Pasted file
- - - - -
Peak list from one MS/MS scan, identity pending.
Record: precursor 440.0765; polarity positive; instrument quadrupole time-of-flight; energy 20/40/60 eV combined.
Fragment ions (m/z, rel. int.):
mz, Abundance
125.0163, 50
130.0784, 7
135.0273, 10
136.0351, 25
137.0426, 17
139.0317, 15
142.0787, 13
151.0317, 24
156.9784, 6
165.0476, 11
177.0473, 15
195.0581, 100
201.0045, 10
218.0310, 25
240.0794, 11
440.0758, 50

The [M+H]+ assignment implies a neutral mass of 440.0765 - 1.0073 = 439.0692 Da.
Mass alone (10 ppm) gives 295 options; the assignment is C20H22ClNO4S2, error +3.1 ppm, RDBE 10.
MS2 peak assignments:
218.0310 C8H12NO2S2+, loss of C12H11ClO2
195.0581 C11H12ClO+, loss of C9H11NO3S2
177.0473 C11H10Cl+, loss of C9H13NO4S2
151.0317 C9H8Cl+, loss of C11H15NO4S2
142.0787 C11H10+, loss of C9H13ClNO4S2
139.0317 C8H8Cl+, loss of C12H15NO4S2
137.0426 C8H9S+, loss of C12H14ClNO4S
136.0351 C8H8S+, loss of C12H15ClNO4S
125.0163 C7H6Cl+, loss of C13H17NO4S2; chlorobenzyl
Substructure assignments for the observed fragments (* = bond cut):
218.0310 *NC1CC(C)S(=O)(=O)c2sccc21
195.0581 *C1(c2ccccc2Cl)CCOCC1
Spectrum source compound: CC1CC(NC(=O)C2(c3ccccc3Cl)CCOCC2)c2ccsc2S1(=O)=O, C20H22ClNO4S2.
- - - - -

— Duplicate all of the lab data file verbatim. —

Peak list from one MS/MS scan, identity pending.
Record: precursor 440.0765; polarity positive; instrument quadrupole time-of-flight; energy 20/40/60 eV combined.
Fragment ions (m/z, rel. int.):
mz, Abundance
125.0163, 50
130.0784, 7
135.0273, 10
136.0351, 25
137.0426, 17
139.0317, 15
142.0787, 13
151.0317, 24
156.9784, 6
165.0476, 11
177.0473, 15
195.0581, 100
201.0045, 10
218.0310, 25
240.0794, 11
440.0758, 50

The [M+H]+ assignment implies a neutral mass of 440.0765 - 1.0073 = 439.0692 Da.
Mass alone (10 ppm) gives 295 options; the assignment is C20H22ClNO4S2, error +3.1 ppm, RDBE 10.
MS2 peak assignments:
218.0310 C8H12NO2S2+, loss of C12H11ClO2
195.0581 C11H12ClO+, loss of C9H11NO3S2
177.0473 C11H10Cl+, loss of C9H13NO4S2
151.0317 C9H8Cl+, loss of C11H15NO4S2
142.0787 C11H10+, loss of C9H13ClNO4S2
139.0317 C8H8Cl+, loss of C12H15NO4S2
137.0426 C8H9S+, loss of C12H14ClNO4S
136.0351 C8H8S+, loss of C12H15ClNO4S
125.0163 C7H6Cl+, loss of C13H17NO4S2; chlorobenzyl
Substructure assignments for the observed fragments (* = bond cut):
218.0310 *NC1CC(C)S(=O)(=O)c2sccc21
195.0581 *C1(c2ccccc2Cl)CCOCC1
Spectrum source compound: CC1CC(NC(=O)C2(c3ccccc3Cl)CCOCC2)c2ccsc2S1(=O)=O, C20H22ClNO4S2.